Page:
The town of Gdańsk
Gdańsk is the largest town in Northern Poland, located on the Gulf of Gdańsk, NW of the main outlet of the Wisła River, into the Baltic. It covers an area of 262 km2 and has a population of 457,717.
The first historical record of Gdańsk can be found in the Latin text The Life of Saint Adalbert.
Adalbert, bishop of Prague, came here in 997 on the recommendation of the Polish King Bolesław Chrobry to baptise the Pomeranian pagans. He found a populous castle town situated at the junction of the Wisła and Motława Rivers. By the end of the XI century it already had a population of 1,200 and in the XIII century, the town was granted civic rights.
In 1308 the Teutonic Knights took Gdańsk through deceit and massacred its inhabitants (ten thousand people were killed). They ruled the town until 1454, at which time the thirteen-year-war began. The fleet of Gdańsk and Poland against the Teutons numbered 120 warships, making it the largest on the Baltic. After the victory Kazimierz Jagiellończyk, King of Poland, granted Gdańsk a special economic charter.
Free trade in agriculture products, coming from the whole of Poland and Lithuania, formed the basis of the prosperity of the town and its port. In 1677 Gdańsk had a population of 77,000, compared to 60,000 in Hamburg. It was the largest town in Poland and one of the most important in Europe. The export of Polish cereals, at the beginning of the XVI century, amounted to around 270,000 tonnes of grain. The number of ships using the port reached 3,000 per year. Thus Gdańsk became the largest port in the Baltic area. The most splendid municipal buildings, over 300 granaries, beautiful houses and fortifications were built at that time. The rapid economic growth of Gdańsk promoted significant cultural advancements and scientific progress.
In the XVII century the Polish fleet, supported mainly by Gdańsk, defeated the Swedes in the battles of Hel, Salis, Puck and Łeba and, ultimately, at the Battle of Oliwa, in 1627.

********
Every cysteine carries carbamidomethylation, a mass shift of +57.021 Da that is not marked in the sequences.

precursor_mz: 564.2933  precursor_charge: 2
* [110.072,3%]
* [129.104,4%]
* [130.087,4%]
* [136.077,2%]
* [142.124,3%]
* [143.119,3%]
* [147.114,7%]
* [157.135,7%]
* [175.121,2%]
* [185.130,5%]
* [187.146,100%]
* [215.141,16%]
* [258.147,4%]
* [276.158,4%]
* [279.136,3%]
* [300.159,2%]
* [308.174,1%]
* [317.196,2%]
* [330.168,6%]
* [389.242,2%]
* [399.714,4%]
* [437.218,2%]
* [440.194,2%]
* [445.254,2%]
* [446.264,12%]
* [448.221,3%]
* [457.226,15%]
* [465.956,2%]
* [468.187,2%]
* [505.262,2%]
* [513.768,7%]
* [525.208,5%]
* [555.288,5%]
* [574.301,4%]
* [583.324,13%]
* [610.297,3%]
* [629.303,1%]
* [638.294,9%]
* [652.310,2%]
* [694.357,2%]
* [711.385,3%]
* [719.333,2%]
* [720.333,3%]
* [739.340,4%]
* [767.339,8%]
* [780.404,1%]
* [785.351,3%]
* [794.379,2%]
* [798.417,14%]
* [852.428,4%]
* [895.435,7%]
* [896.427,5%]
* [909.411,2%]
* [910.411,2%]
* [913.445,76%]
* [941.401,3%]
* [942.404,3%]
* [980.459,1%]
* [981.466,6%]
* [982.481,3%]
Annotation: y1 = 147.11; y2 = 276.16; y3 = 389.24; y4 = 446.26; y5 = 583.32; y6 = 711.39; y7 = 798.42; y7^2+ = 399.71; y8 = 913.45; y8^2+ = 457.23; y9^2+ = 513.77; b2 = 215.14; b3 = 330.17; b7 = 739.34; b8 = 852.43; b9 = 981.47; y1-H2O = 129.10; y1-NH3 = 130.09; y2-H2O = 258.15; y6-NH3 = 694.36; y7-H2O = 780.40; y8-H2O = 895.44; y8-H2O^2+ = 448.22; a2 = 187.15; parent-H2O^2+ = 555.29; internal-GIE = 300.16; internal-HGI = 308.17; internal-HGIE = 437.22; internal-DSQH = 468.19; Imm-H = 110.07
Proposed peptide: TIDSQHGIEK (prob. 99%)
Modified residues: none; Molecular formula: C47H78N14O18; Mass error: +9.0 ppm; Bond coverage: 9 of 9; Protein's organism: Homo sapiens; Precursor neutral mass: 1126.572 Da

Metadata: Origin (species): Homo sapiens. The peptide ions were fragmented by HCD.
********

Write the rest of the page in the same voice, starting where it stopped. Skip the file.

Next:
In the XVIII century, however, economic development was stopped due to the Swedish wars and the first partition of Poland. After the second partition, Prussian troops moved into the town. Friedrich II, King of Prussia, imposed an economic blockade on Gdańsk. In 1770 1,988 ships still called at Gdańsk, but in 1774 only 533 vessels entered the port, and by 1782 that number dropped to 145. The town's population decreased to 15,000-20,000.
After the First World War, the Treaty of Versailles restored the Polish State and also created the Free City of Gdańsk. In the following interwar period the authorities and Senate of the Free City represented German interests rather than Polish and caused friction in Polish and German relationships.
The Second World War began on September 1st, 1939; the Nazi warship Schleswig Holstein opened fire on the Polish outpost of Westerplatte. In March 1945, the Soviet and Polish Armies liberated the town 70% had been destroyed. The town's centre, being of great historical value with 90% damage, has been almost completely reconstructed.
Today, Gdańsk is the most significant industrial, cultural and scientific centre in Northern Poland. For many years the shipbuilding industry and commercial port services have been the main town's economic activities.
Gdańsk is also the third largest tourist centre in Poland. A network of museums are the evidence of the town's glorious history. Theatres, musical institutions, galleries and various clubs provide a wonderful choice for visitors and six universities are located here.
The climate of the Gdańsk region is generally mild, but changeable due to different air masses meeting here (polar and maritime, and polar and continental) and the direct influence of the Baltic Sea. The average temperature: winter -1 °C, summer +17 °C.